Why Did Chartism Fail?

In: Historical Events

Submitted By Gandalf2013
Words 1639
Pages 7
Why did Chartism Fail? * Chartism failed because of economic factors – it was simply a ‘knife and fork question’ * Chartism failed because of the inherent weakness of the movement and internal divisions within the movement * Chartism did not really fail in the truest sense of the word – it was defeated by the state
Economic Factors
Some historians have argued that improving economic conditions ensured the Chartist movement faded after 1848 – there had been worsening economic conditions in the period after 1837 which gave rise to the chartist movement. After this period, the lessening economic instability, growing prosperity and rise in living standards after 1848 removed basis for widespread discontent. In economic prosperity – Chartism could no longer be sustained.
The interpretation has been questioned in recent decades – economic historians began questioning how stable the British economy really was during this time in ‘Mid-Victorian Boom’ (1850-73) e.g. Cunningham – disagrees as he believes the economy continued to fluctuate.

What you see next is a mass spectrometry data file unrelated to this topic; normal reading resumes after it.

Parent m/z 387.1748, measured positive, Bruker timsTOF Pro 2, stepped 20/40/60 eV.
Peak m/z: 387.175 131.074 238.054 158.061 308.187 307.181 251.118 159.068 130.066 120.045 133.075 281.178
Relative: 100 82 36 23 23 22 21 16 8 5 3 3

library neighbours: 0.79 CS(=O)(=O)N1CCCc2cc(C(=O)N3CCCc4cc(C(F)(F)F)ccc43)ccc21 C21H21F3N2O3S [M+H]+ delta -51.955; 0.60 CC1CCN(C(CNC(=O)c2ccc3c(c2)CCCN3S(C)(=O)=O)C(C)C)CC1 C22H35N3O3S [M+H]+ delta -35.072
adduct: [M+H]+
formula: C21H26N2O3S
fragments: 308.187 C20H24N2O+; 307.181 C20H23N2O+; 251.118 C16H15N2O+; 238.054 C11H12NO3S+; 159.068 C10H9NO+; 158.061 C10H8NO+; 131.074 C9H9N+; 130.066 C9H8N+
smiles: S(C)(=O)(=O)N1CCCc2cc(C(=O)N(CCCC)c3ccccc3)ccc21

A series of subtle economic changes undermined the movement after 1848 and led to the movement’s eventual fall. 1. Development of Railways – Provided stimulus to industries; iron, steel and coal. Economic growth less narrowly based than in period before 1850 when textiles had been leading sector 2. Factory Legislation – Legislation redefined management practices and relationships in the workplace; 1850s-60s saw development of new and more moderate form of trade unionism – ‘New Model Unions’. Unions represented interests of an emerging ‘labour aristocracy’ – wealthiest 10-15% of working class who enjoyed superior wages and improved working conditions. This group may have previously led working-class protest movement like Chartism, increasingly favourable economic climate of 50s and 60s prompted members of group to…...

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